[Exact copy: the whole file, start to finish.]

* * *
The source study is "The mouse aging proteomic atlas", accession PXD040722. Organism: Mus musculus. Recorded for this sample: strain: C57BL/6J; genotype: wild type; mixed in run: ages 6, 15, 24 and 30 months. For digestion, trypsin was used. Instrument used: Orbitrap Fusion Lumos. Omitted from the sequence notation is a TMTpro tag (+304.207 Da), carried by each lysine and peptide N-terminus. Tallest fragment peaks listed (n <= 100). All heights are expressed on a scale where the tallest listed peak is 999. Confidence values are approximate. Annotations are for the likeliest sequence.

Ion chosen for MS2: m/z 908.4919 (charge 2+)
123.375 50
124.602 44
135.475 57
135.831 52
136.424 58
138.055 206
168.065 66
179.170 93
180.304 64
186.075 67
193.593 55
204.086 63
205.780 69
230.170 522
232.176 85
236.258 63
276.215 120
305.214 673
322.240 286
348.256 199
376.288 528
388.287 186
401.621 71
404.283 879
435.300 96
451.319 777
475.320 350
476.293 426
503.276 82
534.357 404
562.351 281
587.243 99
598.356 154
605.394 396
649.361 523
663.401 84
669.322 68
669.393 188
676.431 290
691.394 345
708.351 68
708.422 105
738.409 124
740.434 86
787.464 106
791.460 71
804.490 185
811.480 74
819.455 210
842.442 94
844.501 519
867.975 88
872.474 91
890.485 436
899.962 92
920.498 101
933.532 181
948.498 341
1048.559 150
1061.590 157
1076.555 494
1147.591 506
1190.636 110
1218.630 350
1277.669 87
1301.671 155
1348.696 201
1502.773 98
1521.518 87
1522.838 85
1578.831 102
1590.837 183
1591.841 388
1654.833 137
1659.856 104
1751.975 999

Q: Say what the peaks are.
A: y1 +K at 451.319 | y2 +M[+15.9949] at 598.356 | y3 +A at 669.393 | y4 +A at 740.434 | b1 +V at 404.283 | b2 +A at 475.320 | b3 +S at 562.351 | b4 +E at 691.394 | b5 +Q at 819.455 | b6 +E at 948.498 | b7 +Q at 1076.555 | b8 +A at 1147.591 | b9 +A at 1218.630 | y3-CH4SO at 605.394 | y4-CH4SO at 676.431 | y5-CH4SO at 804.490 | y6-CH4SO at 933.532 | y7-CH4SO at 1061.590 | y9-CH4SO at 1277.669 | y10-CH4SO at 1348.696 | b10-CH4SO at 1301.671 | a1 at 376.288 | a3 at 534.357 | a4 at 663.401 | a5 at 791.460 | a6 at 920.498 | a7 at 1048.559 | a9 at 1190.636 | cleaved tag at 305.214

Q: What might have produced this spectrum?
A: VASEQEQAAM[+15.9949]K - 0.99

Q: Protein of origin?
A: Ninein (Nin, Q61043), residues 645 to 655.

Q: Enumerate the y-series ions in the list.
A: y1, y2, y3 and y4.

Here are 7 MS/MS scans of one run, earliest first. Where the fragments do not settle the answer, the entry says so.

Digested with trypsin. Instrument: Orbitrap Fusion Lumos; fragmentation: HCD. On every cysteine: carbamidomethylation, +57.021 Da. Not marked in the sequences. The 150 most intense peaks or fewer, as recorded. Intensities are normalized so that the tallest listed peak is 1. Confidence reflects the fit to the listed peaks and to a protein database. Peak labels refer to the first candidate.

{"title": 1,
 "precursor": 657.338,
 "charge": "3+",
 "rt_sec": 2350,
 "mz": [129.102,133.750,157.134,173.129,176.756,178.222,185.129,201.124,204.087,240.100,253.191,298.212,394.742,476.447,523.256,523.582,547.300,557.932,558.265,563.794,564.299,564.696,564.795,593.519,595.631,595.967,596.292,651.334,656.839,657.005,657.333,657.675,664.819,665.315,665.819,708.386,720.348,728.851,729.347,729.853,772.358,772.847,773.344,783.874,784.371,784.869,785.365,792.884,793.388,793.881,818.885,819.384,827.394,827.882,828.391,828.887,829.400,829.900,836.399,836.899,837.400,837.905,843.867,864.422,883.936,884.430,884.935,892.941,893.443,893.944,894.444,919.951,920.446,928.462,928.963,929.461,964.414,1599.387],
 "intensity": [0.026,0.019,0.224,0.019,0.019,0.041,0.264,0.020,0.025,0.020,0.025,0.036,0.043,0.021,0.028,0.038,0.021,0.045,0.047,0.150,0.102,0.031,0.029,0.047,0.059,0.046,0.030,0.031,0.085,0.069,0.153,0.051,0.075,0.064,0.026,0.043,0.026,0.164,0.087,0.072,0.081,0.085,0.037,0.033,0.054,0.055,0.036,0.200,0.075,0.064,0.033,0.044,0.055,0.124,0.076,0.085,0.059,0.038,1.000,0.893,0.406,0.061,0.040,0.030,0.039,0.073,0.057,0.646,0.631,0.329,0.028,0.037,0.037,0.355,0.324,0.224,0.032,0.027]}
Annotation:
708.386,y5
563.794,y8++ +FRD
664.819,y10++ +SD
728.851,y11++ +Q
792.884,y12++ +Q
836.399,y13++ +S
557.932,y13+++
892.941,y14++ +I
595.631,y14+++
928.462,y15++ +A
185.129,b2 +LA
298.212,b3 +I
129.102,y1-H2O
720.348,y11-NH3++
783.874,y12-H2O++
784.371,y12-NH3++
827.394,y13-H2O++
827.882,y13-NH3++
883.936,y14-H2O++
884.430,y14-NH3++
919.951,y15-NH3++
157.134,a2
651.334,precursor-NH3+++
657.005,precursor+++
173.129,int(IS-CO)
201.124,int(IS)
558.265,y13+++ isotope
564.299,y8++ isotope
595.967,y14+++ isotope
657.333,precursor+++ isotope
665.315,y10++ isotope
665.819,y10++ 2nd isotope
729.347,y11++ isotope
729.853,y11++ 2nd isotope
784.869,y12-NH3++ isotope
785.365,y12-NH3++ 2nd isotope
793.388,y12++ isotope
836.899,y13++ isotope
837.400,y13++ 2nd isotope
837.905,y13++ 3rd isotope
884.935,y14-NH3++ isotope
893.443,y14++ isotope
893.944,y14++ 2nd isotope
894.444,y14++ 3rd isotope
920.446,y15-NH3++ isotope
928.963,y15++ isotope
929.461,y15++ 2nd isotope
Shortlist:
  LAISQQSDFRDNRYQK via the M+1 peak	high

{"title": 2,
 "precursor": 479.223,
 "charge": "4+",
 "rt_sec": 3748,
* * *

The source study is "The mouse aging proteomic atlas", accession PXD040722. Organism: Mus musculus. Recorded for this sample: strain: C57BL/6J; genotype: wild type; mixed in run: ages 6, 15, 24 and 30 months. For digestion, trypsin was used. Instrument used: Orbitrap Fusion Lumos. Omitted from the sequence notation is a TMTpro tag (+304.207 Da), carried by each lysine and peptide N-terminus. Tallest fragment peaks listed (n <= 100). All heights are expressed on a scale where the tallest listed peak is 999. Confidence values are approximate. Annotations are for the likeliest sequence.

Ion chosen for MS2: m/z 908.4919 (charge 2+)
123.375 50
124.602 44
135.475 57
135.831 52
136.424 58
138.055 206
168.065 66
179.170 93
180.304 64
186.075 67
193.593 55
204.086 63
205.780 69
230.170 522
232.176 85
236.258 63
276.215 120
305.214 673
322.240 286
348.256 199
376.288 528
388.287 186
401.621 71
404.283 879
435.300 96
451.319 777
475.320 350
476.293 426
503.276 82
534.357 404
562.351 281
587.243 99
598.356 154
605.394 396
649.361 523
663.401 84
669.322 68
669.393 188
676.431 290
691.394 345
708.351 68
708.422 105
738.409 124
740.434 86
787.464 106
791.460 71
804.490 185
811.480 74
819.455 210
842.442 94
844.501 519
867.975 88
872.474 91
890.485 436
899.962 92
920.498 101
933.532 181
948.498 341
1048.559 150
1061.590 157
1076.555 494
1147.591 506
1190.636 110
1218.630 350
1277.669 87
1301.671 155
1348.696 201
1502.773 98
1521.518 87
1522.838 85
1578.831 102
1590.837 183
1591.841 388
1654.833 137
1659.856 104
1751.975 999

Q: Say what the peaks are.
A: y1 +K at 451.319 | y2 +M[+15.9949] at 598.356 | y3 +A at 669.393 | y4 +A at 740.434 | b1 +V at 404.283 | b2 +A at 475.320 | b3 +S at 562.351 | b4 +E at 691.394 | b5 +Q at 819.455 | b6 +E at 948.498 | b7 +Q at 1076.555 | b8 +A at 1147.591 | b9 +A at 1218.630 | y3-CH4SO at 605.394 | y4-CH4SO at 676.431 | y5-CH4SO at 804.490 | y6-CH4SO at 933.532 | y7-CH4SO at 1061.590 | y9-CH4SO at 1277.669 | y10-CH4SO at 1348.696 | b10-CH4SO at 1301.671 | a1 at 376.288 | a3 at 534.357 | a4 at 663.401 | a5 at 791.460 | a6 at 920.498 | a7 at 1048.559 | a9 at 1190.636 | cleaved tag at 305.214

Q: What might have produced this spectrum?
A: VASEQEQAAM[+15.9949]K - 0.99

Q: Protein of origin?
A: Ninein (Nin, Q61043), residues 645 to 655.

Q: Enumerate the y-series ions in the list.
A: y1, y2, y3 and y4.

Here are 7 MS/MS scans of one run, earliest first. Where the fragments do not settle the answer, the entry says so.

Digested with trypsin. Instrument: Orbitrap Fusion Lumos; fragmentation: HCD. On every cysteine: carbamidomethylation, +57.021 Da. Not marked in the sequences. The 150 most intense peaks or fewer, as recorded. Intensities are normalized so that the tallest listed peak is 1. Confidence reflects the fit to the listed peaks and to a protein database. Peak labels refer to the first candidate.

{"title": 1,
 "precursor": 657.338,
 "charge": "3+",
 "rt_sec": 2350,
 "mz": [129.102,133.750,157.134,173.129,176.756,178.222,185.129,201.124,204.087,240.100,253.191,298.212,394.742,476.447,523.256,523.582,547.300,557.932,558.265,563.794,564.299,564.696,564.795,593.519,595.631,595.967,596.292,651.334,656.839,657.005,657.333,657.675,664.819,665.315,665.819,708.386,720.348,728.851,729.347,729.853,772.358,772.847,773.344,783.874,784.371,784.869,785.365,792.884,793.388,793.881,818.885,819.384,827.394,827.882,828.391,828.887,829.400,829.900,836.399,836.899,837.400,837.905,843.867,864.422,883.936,884.430,884.935,892.941,893.443,893.944,894.444,919.951,920.446,928.462,928.963,929.461,964.414,1599.387],
 "intensity": [0.026,0.019,0.224,0.019,0.019,0.041,0.264,0.020,0.025,0.020,0.025,0.036,0.043,0.021,0.028,0.038,0.021,0.045,0.047,0.150,0.102,0.031,0.029,0.047,0.059,0.046,0.030,0.031,0.085,0.069,0.153,0.051,0.075,0.064,0.026,0.043,0.026,0.164,0.087,0.072,0.081,0.085,0.037,0.033,0.054,0.055,0.036,0.200,0.075,0.064,0.033,0.044,0.055,0.124,0.076,0.085,0.059,0.038,1.000,0.893,0.406,0.061,0.040,0.030,0.039,0.073,0.057,0.646,0.631,0.329,0.028,0.037,0.037,0.355,0.324,0.224,0.032,0.027]}
Annotation:
708.386,y5
563.794,y8++ +FRD
664.819,y10++ +SD
728.851,y11++ +Q
792.884,y12++ +Q
836.399,y13++ +S
557.932,y13+++
892.941,y14++ +I
595.631,y14+++
928.462,y15++ +A
185.129,b2 +LA
298.212,b3 +I
129.102,y1-H2O
720.348,y11-NH3++
783.874,y12-H2O++
784.371,y12-NH3++
827.394,y13-H2O++
827.882,y13-NH3++
883.936,y14-H2O++
884.430,y14-NH3++
919.951,y15-NH3++
157.134,a2
651.334,precursor-NH3+++
657.005,precursor+++
173.129,int(IS-CO)
201.124,int(IS)
558.265,y13+++ isotope
564.299,y8++ isotope
595.967,y14+++ isotope
657.333,precursor+++ isotope
665.315,y10++ isotope
665.819,y10++ 2nd isotope
729.347,y11++ isotope
729.853,y11++ 2nd isotope
784.869,y12-NH3++ isotope
785.365,y12-NH3++ 2nd isotope
793.388,y12++ isotope
836.899,y13++ isotope
837.400,y13++ 2nd isotope
837.905,y13++ 3rd isotope
884.935,y14-NH3++ isotope
893.443,y14++ isotope
893.944,y14++ 2nd isotope
894.444,y14++ 3rd isotope
920.446,y15-NH3++ isotope
928.963,y15++ isotope
929.461,y15++ 2nd isotope
Shortlist:
  LAISQQSDFRDNRYQK via the M+1 peak	high

{"title": 2,
 "precursor": 479.223,
 "charge": "4+",
 "rt_sec": 3748,